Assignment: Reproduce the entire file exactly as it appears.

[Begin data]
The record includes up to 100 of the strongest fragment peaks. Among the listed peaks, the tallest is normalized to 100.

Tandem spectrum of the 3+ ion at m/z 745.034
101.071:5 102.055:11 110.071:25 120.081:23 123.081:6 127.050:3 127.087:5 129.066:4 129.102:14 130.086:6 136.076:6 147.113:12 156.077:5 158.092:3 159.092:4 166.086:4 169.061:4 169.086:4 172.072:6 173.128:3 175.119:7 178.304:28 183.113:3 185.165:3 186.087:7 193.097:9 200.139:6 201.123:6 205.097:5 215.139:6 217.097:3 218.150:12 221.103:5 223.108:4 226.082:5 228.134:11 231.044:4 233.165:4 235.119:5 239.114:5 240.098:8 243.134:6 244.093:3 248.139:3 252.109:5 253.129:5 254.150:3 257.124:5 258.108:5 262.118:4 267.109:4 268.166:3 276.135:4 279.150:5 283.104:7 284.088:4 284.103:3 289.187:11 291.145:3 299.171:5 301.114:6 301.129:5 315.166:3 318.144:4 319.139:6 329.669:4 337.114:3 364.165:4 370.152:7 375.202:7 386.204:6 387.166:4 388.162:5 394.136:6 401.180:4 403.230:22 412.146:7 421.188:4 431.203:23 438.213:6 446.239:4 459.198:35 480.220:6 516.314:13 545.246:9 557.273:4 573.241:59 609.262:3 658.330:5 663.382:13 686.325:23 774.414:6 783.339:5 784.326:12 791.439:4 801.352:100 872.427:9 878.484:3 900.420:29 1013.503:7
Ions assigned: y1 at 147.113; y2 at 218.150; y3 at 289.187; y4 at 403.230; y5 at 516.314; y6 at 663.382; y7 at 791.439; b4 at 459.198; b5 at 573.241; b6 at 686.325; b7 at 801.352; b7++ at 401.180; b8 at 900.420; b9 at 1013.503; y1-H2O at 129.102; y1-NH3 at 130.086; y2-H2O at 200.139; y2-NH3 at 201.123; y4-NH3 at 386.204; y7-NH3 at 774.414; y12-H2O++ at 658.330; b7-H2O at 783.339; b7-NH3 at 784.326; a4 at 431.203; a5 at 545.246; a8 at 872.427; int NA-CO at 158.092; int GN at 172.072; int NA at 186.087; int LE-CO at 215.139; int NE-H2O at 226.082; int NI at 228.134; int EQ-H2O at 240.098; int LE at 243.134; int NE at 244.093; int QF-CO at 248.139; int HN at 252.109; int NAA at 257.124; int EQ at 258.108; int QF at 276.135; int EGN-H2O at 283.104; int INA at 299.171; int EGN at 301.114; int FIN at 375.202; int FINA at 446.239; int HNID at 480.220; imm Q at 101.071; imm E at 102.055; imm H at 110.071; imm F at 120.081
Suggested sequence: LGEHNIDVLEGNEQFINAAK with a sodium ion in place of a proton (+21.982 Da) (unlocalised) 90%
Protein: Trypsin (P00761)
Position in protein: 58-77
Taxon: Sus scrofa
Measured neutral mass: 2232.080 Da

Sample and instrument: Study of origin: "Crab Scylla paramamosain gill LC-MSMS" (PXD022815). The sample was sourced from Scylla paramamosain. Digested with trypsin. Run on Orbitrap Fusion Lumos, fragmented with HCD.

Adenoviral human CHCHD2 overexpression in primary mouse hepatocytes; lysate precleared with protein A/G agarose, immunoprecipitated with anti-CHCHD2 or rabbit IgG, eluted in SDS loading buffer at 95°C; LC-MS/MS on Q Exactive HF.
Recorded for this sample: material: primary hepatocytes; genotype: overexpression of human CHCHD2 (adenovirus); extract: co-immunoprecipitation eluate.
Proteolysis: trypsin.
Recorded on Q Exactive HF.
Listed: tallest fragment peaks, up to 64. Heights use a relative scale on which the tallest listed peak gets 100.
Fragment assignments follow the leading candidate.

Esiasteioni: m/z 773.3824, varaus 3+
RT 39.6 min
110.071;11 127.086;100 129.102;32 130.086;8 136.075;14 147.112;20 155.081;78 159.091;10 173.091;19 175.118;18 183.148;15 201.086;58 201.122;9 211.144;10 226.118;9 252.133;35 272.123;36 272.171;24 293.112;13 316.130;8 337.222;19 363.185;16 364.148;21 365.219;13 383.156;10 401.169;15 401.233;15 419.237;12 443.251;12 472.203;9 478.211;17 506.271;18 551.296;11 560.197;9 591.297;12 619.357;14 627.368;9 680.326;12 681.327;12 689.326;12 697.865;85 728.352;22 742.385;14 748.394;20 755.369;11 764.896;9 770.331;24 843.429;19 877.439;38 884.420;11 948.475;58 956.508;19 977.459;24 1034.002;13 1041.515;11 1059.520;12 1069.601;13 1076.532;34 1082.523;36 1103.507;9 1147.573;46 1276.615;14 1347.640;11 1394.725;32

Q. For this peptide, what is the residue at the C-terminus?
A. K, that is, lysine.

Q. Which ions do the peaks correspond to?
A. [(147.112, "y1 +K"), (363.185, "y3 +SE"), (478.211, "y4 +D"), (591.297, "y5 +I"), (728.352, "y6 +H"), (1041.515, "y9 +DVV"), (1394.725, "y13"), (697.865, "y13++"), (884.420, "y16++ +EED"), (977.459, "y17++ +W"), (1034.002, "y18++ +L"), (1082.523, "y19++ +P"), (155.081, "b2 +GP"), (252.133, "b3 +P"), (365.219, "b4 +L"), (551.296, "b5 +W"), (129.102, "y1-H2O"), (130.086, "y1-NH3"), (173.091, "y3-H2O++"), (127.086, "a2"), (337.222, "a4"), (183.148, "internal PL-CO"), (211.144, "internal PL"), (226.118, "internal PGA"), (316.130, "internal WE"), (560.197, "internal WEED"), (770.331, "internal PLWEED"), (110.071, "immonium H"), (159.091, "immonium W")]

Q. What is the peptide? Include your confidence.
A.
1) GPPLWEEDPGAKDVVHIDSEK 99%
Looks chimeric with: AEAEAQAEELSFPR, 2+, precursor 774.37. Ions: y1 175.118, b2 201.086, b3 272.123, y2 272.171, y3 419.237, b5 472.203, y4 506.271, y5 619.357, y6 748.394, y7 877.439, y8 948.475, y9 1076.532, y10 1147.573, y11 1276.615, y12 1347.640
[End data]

The record includes up to 100 of the strongest fragment peaks. Among the listed peaks, the tallest is normalized to 100.

Tandem spectrum of the 3+ ion at m/z 745.034
101.071:5 102.055:11 110.071:25 120.081:23 123.081:6 127.050:3 127.087:5 129.066:4 129.102:14 130.086:6 136.076:6 147.113:12 156.077:5 158.092:3 159.092:4 166.086:4 169.061:4 169.086:4 172.072:6 173.128:3 175.119:7 178.304:28 183.113:3 185.165:3 186.087:7 193.097:9 200.139:6 201.123:6 205.097:5 215.139:6 217.097:3 218.150:12 221.103:5 223.108:4 226.082:5 228.134:11 231.044:4 233.165:4 235.119:5 239.114:5 240.098:8 243.134:6 244.093:3 248.139:3 252.109:5 253.129:5 254.150:3 257.124:5 258.108:5 262.118:4 267.109:4 268.166:3 276.135:4 279.150:5 283.104:7 284.088:4 284.103:3 289.187:11 291.145:3 299.171:5 301.114:6 301.129:5 315.166:3 318.144:4 319.139:6 329.669:4 337.114:3 364.165:4 370.152:7 375.202:7 386.204:6 387.166:4 388.162:5 394.136:6 401.180:4 403.230:22 412.146:7 421.188:4 431.203:23 438.213:6 446.239:4 459.198:35 480.220:6 516.314:13 545.246:9 557.273:4 573.241:59 609.262:3 658.330:5 663.382:13 686.325:23 774.414:6 783.339:5 784.326:12 791.439:4 801.352:100 872.427:9 878.484:3 900.420:29 1013.503:7
Ions assigned: y1 at 147.113; y2 at 218.150; y3 at 289.187; y4 at 403.230; y5 at 516.314; y6 at 663.382; y7 at 791.439; b4 at 459.198; b5 at 573.241; b6 at 686.325; b7 at 801.352; b7++ at 401.180; b8 at 900.420; b9 at 1013.503; y1-H2O at 129.102; y1-NH3 at 130.086; y2-H2O at 200.139; y2-NH3 at 201.123; y4-NH3 at 386.204; y7-NH3 at 774.414; y12-H2O++ at 658.330; b7-H2O at 783.339; b7-NH3 at 784.326; a4 at 431.203; a5 at 545.246; a8 at 872.427; int NA-CO at 158.092; int GN at 172.072; int NA at 186.087; int LE-CO at 215.139; int NE-H2O at 226.082; int NI at 228.134; int EQ-H2O at 240.098; int LE at 243.134; int NE at 244.093; int QF-CO at 248.139; int HN at 252.109; int NAA at 257.124; int EQ at 258.108; int QF at 276.135; int EGN-H2O at 283.104; int INA at 299.171; int EGN at 301.114; int FIN at 375.202; int FINA at 446.239; int HNID at 480.220; imm Q at 101.071; imm E at 102.055; imm H at 110.071; imm F at 120.081
Suggested sequence: LGEHNIDVLEGNEQFINAAK with a sodium ion in place of a proton (+21.982 Da) (unlocalised) 90%
Protein: Trypsin (P00761)
Position in protein: 58-77
Taxon: Sus scrofa
Measured neutral mass: 2232.080 Da

Sample and instrument: Study of origin: "Crab Scylla paramamosain gill LC-MSMS" (PXD022815). The sample was sourced from Scylla paramamosain. Digested with trypsin. Run on Orbitrap Fusion Lumos, fragmented with HCD.

Adenoviral human CHCHD2 overexpression in primary mouse hepatocytes; lysate precleared with protein A/G agarose, immunoprecipitated with anti-CHCHD2 or rabbit IgG, eluted in SDS loading buffer at 95°C; LC-MS/MS on Q Exactive HF.
Recorded for this sample: material: primary hepatocytes; genotype: overexpression of human CHCHD2 (adenovirus); extract: co-immunoprecipitation eluate.
Proteolysis: trypsin.
Recorded on Q Exactive HF.
Listed: tallest fragment peaks, up to 64. Heights use a relative scale on which the tallest listed peak gets 100.
Fragment assignments follow the leading candidate.

Esiasteioni: m/z 773.3824, varaus 3+
RT 39.6 min
110.071;11 127.086;100 129.102;32 130.086;8 136.075;14 147.112;20 155.081;78 159.091;10 173.091;19 175.118;18 183.148;15 201.086;58 201.122;9 211.144;10 226.118;9 252.133;35 272.123;36 272.171;24 293.112;13 316.130;8 337.222;19 363.185;16 364.148;21 365.219;13 383.156;10 401.169;15 401.233;15 419.237;12 443.251;12 472.203;9 478.211;17 506.271;18 551.296;11 560.197;9 591.297;12 619.357;14 627.368;9 680.326;12 681.327;12 689.326;12 697.865;85 728.352;22 742.385;14 748.394;20 755.369;11 764.896;9 770.331;24 843.429;19 877.439;38 884.420;11 948.475;58 956.508;19 977.459;24 1034.002;13 1041.515;11 1059.520;12 1069.601;13 1076.532;34 1082.523;36 1103.507;9 1147.573;46 1276.615;14 1347.640;11 1394.725;32

Q. For this peptide, what is the residue at the C-terminus?
A. K, that is, lysine.

Q. Which ions do the peaks correspond to?
A. [(147.112, "y1 +K"), (363.185, "y3 +SE"), (478.211, "y4 +D"), (591.297, "y5 +I"), (728.352, "y6 +H"), (1041.515, "y9 +DVV"), (1394.725, "y13"), (697.865, "y13++"), (884.420, "y16++ +EED"), (977.459, "y17++ +W"), (1034.002, "y18++ +L"), (1082.523, "y19++ +P"), (155.081, "b2 +GP"), (252.133, "b3 +P"), (365.219, "b4 +L"), (551.296, "b5 +W"), (129.102, "y1-H2O"), (130.086, "y1-NH3"), (173.091, "y3-H2O++"), (127.086, "a2"), (337.222, "a4"), (183.148, "internal PL-CO"), (211.144, "internal PL"), (226.118, "internal PGA"), (316.130, "internal WE"), (560.197, "internal WEED"), (770.331, "internal PLWEED"), (110.071, "immonium H"), (159.091, "immonium W")]

Q. What is the peptide? Include your confidence.
A.
1) GPPLWEEDPGAKDVVHIDSEK 99%
Looks chimeric with: AEAEAQAEELSFPR, 2+, precursor 774.37. Ions: y1 175.118, b2 201.086, b3 272.123, y2 272.171, y3 419.237, b5 472.203, y4 506.271, y5 619.357, y6 748.394, y7 877.439, y8 948.475, y9 1076.532, y10 1147.573, y11 1276.615, y12 1347.640